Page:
The Ravens certainly dealt with their share of new injuries in 2022.
Nose tackle Michael Pierce and No. 3 cornerback Kyle Fuller went down for the season in September, top wide receiver Rashod Bateman suffered a season-ending foot injury in October, and star quarterback Lamar Jackson didn’t play again after spraining the PCL in his left knee in Week 13. Safety Marcus Williams missed two months with a dislocated wrist while others missed various periods of time in a sport where injuries are inevitable.
Baltimore also dealt with the lingering effects of a 2021 campaign that brought a historic number of injuries. Left tackle Ronnie Stanley, cornerback Marcus Peters, running backs J.K. Dobbins and Gus Edwards, and outside linebacker Tyus Bowser all missed time working their way back from serious injuries suffered the previous season.
We always see the number of players on injured reserve cited for team-by-team comparisons, but that doesn’t offer much insight or context. How many injuries were to star players and starters compared to backups or offseason bodies who never had a realistic chance of making the team? How many went to IR early in the season rather than late December? And how does one account for individuals trying to play through ailments compared to squads with cleaner injury reports most weeks?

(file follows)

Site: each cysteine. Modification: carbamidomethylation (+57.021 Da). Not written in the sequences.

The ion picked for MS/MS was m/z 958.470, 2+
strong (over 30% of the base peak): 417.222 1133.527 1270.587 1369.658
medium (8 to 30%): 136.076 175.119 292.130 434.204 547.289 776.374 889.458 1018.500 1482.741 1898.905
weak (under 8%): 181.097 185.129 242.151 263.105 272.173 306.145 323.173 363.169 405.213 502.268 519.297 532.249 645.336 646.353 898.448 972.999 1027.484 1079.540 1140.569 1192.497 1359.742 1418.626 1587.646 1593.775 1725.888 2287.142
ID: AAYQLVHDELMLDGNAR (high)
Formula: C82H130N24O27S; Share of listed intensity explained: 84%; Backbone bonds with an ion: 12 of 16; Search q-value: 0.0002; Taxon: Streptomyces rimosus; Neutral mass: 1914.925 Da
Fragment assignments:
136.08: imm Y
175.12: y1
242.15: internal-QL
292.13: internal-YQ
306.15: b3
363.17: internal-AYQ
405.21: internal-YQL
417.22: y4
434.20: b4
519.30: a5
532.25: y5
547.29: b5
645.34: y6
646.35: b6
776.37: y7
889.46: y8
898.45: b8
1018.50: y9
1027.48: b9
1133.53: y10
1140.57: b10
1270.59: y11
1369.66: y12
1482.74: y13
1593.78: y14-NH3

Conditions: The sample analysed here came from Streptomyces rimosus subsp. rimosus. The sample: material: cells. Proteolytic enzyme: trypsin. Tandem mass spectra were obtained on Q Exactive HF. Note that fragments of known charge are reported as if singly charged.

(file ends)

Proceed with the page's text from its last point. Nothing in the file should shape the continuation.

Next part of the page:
Football Outsiders uses a metric called adjusted games lost to try to quantify the degree to which teams were stricken with injuries. Instead of simply counting the number of games lost for each player on IR, the metric weighs the projected role for each injured player — starter, key reserve, bench-warmer, etc. — and also accounts for those listed on weekly injury reports who ended up playing at less than 100%. In other words, the metric doesn’t treat the absence of an All-Pro talent or reliable starter the same as a developmental player who was stashed on IR and also considers those playing through injuries that could impact their performance.
The Ravens finished as the eighth-most injured team in the NFL in 2022 despite having the biggest drop in adjusted games lost from the previous year, according to Football Outsiders. In other words, John Harbaugh’s team had nowhere to go but up, but the climb still proved too steep as Baltimore — relying on backup quarterback Tyler Huntley — fell to Cincinnati in the opening round of the playoffs.
And with the start to this offseason in a holding pattern due to Jackson’s uncertain status on the non-exclusive franchise tag, the Ravens may need improved health more than ever to take that next step in 2023.
Below is a look at where the Ravens have finished in Football Outsiders’ adjusted games lost metric in recent years:
2022 — 102.6 (eighth most in NFL)
2021 — 191.2 (most in NFL)
2020 — 59.6 (eighth fewest in NFL)
2019 — 68.7 (16th fewest in NFL)
2018 — 29.7 (fewest in NFL)
2017 — 101.6 (sixth most in NFL)
2016 — 62.0 (11th fewest in NFL)
2015 — 96.1 (third most in NFL)
2014 — 52.6 (seventh fewest in NFL)
2013 — 49.8 (ninth fewest in NFL)
2012 — 57.4 (13th fewest in NFL)
2011 — 18.8 (fewest in NFL)
2010 — 50.9 (15th fewest in NFL)
2009 — 28.8 (seventh fewest in NFL)
2008 — 95.0 (third most in NFL)